Nietzsche briefly describes this either-or scenario of absolute value or meaningless nihilism in section 55 of Will to Power. “Extreme positions are not succeeded by moderate ones but by extreme positions of the opposite kind. Thus the belief in the absolute immorality of nature, in aim and meaninglessness, is the psychologically necessary affect once the belief in God and an essentially moral order becomes untenable. Nihilism appears at that point, not that the displeasure at existence has become greater than before but because one has come to mistrust any ‘meaning’ in existence. One interpretation is collapsed; but because it was considered the interpretation it now seems as if there were no meaning at all in existence, as if everything were in vain.”

From this walk between absolute values and nihilism, I see where writers like Albert Camus and Jean-Paul Sartre got their versions of existentialism. However, instead of seeing man as caught up in an absurd struggle unable to rely on any code of values, he envisions a morality that will lift mankind beyond good and evil. Through the life force of the will to power, developed from the Schopenhauer will into a will that is an end in itself, the creativity created by the life force becomes the life power in the purposeful pursuit of existence. It is the will to power that is the influence all of human behavior but this will to power is not simply the will to power over others, it is the very life force that drives the human condition. “There is nothing in life that is a value, except the degree of value--assuming that life itself is the will to power.”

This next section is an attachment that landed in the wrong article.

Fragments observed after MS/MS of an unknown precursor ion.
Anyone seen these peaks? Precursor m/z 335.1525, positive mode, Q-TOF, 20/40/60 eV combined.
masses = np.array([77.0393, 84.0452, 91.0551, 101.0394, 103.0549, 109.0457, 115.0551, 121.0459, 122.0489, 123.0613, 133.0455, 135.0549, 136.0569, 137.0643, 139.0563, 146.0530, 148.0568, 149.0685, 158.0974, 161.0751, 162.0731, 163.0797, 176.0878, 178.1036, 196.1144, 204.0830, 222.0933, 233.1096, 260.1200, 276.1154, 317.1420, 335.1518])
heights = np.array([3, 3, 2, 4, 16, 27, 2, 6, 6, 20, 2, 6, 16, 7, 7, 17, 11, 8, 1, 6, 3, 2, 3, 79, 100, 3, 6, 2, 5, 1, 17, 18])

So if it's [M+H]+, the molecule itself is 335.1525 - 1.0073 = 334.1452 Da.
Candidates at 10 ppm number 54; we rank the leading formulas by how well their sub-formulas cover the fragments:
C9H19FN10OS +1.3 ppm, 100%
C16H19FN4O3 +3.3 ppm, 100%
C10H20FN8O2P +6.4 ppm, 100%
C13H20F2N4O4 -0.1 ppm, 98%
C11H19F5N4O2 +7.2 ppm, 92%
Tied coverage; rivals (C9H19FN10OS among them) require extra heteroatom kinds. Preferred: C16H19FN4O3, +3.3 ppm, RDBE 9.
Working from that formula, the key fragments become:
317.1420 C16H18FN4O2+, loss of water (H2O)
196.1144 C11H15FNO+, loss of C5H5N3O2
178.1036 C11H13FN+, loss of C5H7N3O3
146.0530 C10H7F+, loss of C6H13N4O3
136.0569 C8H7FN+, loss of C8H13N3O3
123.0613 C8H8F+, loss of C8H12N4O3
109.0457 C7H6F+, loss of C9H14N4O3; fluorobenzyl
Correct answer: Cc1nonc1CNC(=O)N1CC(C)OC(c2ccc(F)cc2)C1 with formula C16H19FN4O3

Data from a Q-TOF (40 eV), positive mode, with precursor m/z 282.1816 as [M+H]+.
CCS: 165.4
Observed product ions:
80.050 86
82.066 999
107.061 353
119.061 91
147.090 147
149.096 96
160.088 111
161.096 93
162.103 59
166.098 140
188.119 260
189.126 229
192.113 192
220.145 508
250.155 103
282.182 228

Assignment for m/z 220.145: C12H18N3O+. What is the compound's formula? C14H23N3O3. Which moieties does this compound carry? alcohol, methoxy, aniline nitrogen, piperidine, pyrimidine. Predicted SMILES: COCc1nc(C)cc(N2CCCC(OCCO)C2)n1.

In regards to Nietzsche’s position regarding nihilism, I contend that he thinks nihilism is bad, along with the absolute values of Christianity and Judaism. Nihilism, Nietzsche contends, results from a faith in values that are ready made for another realm, beyond man’s grasp. After God’s influence withered, the philosophical pendulum swings toward the meaninglessness and lack of values of nihilism. Nietzsche rejects this opposite-sides-of-the-same-coin dilemma as a false choice. It leads Nietzsche to call for the new philosophers of the future to carry his morality on.

The final result is Nietzsche’s own version (though, probably, by no means done consciously) of the Hegelian Thesis-Antithesis-Synthesis. The thesis/antithesis being Christian Absolute values/Nihilism and the synthesis is the revaluation of values and the will to power. Nietzsche thought the way to rise out of the ashes of nihilism was in the blaze of a better morality, one free of the mistakes and prejudices in the history of the philosophers before it.